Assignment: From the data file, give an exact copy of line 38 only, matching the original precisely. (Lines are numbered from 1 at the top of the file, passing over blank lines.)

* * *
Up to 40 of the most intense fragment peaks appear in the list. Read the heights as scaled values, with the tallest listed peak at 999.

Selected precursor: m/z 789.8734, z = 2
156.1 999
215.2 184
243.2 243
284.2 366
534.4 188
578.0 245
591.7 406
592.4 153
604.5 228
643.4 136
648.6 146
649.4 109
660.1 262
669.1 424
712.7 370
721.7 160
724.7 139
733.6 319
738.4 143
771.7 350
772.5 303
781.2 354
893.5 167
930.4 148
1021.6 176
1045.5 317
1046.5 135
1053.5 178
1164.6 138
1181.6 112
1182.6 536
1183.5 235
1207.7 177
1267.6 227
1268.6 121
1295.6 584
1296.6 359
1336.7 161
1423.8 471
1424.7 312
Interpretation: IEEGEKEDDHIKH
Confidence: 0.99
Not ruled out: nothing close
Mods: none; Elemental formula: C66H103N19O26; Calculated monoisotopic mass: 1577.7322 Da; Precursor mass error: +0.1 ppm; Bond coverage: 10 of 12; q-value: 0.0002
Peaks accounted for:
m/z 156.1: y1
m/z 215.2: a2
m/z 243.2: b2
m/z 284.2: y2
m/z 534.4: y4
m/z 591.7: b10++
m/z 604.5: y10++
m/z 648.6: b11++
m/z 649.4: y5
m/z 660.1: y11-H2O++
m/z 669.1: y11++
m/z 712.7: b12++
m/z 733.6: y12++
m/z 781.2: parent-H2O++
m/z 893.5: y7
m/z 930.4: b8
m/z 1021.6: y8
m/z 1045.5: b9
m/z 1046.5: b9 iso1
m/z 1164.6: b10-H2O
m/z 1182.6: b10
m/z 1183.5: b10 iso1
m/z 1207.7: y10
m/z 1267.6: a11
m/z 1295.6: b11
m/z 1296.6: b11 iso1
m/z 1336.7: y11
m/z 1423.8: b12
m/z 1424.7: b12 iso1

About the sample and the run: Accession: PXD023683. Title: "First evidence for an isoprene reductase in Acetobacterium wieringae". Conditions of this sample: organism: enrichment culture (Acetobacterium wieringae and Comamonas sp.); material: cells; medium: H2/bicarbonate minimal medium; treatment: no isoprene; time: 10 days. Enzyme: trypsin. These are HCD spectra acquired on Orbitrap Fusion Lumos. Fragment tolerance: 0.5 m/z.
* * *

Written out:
1295.6 584